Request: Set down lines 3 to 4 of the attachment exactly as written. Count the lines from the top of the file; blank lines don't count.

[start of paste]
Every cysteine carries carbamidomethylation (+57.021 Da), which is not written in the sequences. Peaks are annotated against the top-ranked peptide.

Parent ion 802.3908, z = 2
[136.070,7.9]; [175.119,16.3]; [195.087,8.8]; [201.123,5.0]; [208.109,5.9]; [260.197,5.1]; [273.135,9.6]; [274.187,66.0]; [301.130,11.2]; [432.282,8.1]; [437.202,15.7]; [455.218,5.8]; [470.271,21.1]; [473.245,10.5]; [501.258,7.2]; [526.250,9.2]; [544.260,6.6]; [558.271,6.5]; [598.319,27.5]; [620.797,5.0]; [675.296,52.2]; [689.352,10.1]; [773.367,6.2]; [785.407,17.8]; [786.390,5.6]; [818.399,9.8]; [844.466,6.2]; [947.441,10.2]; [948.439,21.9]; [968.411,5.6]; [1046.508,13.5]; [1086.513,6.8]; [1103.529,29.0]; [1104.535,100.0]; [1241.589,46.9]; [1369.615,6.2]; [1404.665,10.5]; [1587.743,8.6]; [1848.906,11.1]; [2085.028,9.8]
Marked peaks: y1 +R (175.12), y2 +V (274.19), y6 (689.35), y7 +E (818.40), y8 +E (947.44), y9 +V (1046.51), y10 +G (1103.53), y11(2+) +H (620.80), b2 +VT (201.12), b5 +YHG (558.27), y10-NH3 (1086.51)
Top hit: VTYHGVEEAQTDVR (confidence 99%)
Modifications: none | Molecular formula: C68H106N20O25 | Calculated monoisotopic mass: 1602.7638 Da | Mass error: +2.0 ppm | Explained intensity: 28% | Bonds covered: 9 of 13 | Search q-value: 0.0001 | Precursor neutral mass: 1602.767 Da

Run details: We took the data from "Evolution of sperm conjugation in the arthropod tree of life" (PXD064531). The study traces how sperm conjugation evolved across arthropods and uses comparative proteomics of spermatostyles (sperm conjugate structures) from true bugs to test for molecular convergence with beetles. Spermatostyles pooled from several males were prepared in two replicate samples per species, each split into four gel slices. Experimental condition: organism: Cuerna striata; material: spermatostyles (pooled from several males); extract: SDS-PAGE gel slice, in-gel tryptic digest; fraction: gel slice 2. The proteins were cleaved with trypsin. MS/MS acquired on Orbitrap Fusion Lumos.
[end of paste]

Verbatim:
[136.070,7.9]; [175.119,16.3]; [195.087,8.8]; [201.123,5.0]; [208.109,5.9]; [260.197,5.1]; [273.135,9.6]; [274.187,66.0]; [301.130,11.2]; [432.282,8.1]; [437.202,15.7]; [455.218,5.8]; [470.271,21.1]; [473.245,10.5]; [501.258,7.2]; [526.250,9.2]; [544.260,6.6]; [558.271,6.5]; [598.319,27.5]; [620.797,5.0]; [675.296,52.2]; [689.352,10.1]; [773.367,6.2]; [785.407,17.8]; [786.390,5.6]; [818.399,9.8]; [844.466,6.2]; [947.441,10.2]; [948.439,21.9]; [968.411,5.6]; [1046.508,13.5]; [1086.513,6.8]; [1103.529,29.0]; [1104.535,100.0]; [1241.589,46.9]; [1369.615,6.2]; [1404.665,10.5]; [1587.743,8.6]; [1848.906,11.1]; [2085.028,9.8]
Marked peaks: y1 +R (175.12), y2 +V (274.19), y6 (689.35), y7 +E (818.40), y8 +E (947.44), y9 +V (1046.51), y10 +G (1103.53), y11(2+) +H (620.80), b2 +VT (201.12), b5 +YHG (558.27), y10-NH3 (1086.51)